grep man pages

Again, not a big deal, but nice. Makes me optimistic that the Touch Bar will slowly become second nature. Apple seems to be fairly interested in integrating it.

The track pad drives me batty. I couldn't single-click to save my life.

I kept force-clicking or having nothing happen. After switching to tap-to-click, I was okay again. But somehow, I've unlearned clicking. And I didn't have this trouble on the MacBook or early MacBook Pros with Force Trackpads.

(I think I might have been accidentally alt-clicking sometimes; it's a case of having the whole trackpad clickable)

Click-drag drove me crazy too. Windows has a tap, tap-drag gesture I'm used to now, perhaps. But keeping my initial click down is more painful, again, possibily because I was right-clicking at times.

Btw, three-finger drag is really well hidden now. But once I found it, instant happiness.

The keyboard is louder than it used to be. Like most sensible folk, I couldn't care much less.

Aside from my esc issues, above, I've got to say that it's a nice keyboard. I could use it easily when I'm mobile/out of the office/away from my "real" keyboard.

USB-C ports are really small. I get it.

If this is the trade off to get a smaller laptop, I'm all in. USB-C never bothered me. You need replacement cables for some peripherals, but otherwise, you just need a dock.

The new ports (and removal of the old ones) never bothered me.


There are two great times to buy Mac hardware to get your money's worth:

  1. When it's initially released.
  2. When it's sold refurb for the first time.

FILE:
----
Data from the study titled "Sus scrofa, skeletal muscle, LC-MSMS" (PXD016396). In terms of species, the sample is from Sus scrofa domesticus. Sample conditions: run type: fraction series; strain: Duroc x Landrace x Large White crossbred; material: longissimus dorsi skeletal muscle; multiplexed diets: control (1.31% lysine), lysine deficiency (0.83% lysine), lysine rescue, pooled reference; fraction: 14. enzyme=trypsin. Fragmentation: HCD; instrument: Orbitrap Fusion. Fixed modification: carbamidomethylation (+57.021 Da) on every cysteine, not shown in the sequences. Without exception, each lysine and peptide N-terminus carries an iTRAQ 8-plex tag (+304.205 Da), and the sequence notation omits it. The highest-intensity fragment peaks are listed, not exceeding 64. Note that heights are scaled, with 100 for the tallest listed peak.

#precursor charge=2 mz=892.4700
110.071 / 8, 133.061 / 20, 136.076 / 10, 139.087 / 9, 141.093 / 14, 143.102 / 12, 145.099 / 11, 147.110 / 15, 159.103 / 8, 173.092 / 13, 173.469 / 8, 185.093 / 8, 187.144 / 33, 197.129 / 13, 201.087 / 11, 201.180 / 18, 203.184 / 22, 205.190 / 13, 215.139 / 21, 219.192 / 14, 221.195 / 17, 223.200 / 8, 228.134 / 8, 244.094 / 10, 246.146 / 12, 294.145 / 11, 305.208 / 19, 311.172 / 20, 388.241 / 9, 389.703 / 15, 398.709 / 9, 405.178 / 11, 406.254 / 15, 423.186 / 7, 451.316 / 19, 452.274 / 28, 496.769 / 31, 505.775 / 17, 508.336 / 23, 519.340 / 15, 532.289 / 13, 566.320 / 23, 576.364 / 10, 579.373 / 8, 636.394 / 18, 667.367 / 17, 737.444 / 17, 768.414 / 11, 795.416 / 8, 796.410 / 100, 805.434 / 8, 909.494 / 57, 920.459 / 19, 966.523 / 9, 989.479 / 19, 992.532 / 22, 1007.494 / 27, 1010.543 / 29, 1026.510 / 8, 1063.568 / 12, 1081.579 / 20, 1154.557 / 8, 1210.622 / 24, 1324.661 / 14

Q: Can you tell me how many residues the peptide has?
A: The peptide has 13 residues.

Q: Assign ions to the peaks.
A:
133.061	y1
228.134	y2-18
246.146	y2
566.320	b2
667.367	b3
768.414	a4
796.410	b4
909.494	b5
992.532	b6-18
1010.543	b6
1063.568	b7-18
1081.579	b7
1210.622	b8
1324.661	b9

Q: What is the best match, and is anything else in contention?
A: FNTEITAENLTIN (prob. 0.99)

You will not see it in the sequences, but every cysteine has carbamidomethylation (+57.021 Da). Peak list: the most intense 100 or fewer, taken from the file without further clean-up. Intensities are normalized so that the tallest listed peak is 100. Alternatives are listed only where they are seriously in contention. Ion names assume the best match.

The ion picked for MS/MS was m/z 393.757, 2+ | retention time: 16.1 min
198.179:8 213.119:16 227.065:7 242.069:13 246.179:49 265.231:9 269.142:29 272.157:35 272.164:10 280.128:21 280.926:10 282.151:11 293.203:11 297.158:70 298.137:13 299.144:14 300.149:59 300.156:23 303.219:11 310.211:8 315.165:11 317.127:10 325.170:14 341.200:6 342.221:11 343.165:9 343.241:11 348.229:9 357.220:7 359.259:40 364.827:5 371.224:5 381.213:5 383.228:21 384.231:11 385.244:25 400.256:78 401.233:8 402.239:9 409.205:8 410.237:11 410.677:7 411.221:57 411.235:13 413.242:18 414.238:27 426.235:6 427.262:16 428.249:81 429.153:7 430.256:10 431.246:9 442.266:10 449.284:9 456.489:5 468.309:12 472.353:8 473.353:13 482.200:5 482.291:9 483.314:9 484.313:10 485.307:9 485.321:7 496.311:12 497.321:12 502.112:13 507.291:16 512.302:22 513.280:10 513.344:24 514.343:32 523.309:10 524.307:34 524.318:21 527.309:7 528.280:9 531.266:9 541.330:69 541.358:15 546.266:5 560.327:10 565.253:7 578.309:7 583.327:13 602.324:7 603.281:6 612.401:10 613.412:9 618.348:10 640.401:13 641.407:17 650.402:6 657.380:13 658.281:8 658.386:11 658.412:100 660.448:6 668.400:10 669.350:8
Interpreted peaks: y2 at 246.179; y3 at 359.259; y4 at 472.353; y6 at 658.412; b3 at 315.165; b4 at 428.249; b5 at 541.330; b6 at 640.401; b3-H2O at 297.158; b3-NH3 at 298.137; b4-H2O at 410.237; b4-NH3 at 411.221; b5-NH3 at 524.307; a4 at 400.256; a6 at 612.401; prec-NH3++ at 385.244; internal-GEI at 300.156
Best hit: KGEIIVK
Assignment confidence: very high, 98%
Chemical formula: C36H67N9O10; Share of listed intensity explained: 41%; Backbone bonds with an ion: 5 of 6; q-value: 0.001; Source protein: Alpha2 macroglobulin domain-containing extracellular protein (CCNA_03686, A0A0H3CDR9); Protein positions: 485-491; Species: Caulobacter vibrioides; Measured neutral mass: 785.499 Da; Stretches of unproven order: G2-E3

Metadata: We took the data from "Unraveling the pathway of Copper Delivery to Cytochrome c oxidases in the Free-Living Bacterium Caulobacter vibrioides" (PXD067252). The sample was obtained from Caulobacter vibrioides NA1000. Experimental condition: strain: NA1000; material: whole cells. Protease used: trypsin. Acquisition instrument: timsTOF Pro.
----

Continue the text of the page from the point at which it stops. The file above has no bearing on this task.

Both of those maximize your cash, I think. The refurb discount is pretty good.

I'd convinced myself to wait on the 2017 MacBook, and rather than buy a truck, I'd just buy a real computer for my mobile slot. Right now, I carry around a Lenovo 100S for those times that I "don't carry a computer". It's a crap computer for specs, but has great battery life.

The MacBook is nearly the same size, and would actually run rings around the 100S.

But now I wonder. That Touch Bar is a nice addition. If that's a $300 mark-up addition like it is on the MacBook Pro, I'll probably wait for a 2017 "F12" MacBook (one without a Touch Bar) to hit the refurb rack. But now, having "touched" one, I think a refurb 13" MacBook Pro with Touch Bar might be an option I'll consider too. It's not as fast as much Y700, but it's a great mobile laptop. Having touched one, I get what the MacBook Pro is trying to be a little better.

The new MacBook Pro is still not a truck. Walt Mossberg at The Verge nails this on the head...

It's the name, stupid

Neither will unseat my "truck" on the laptop stand in the home office, but either Mac would mean the Y700 stays on the stand a lot more regularly when I leave the house.

I also spent a little time with the iPhone 7. Heeeeeello, nurse. Great feeling phone. You know, I like that home "button" better than the one on my SE. I played around with the settings, and "2" feels great.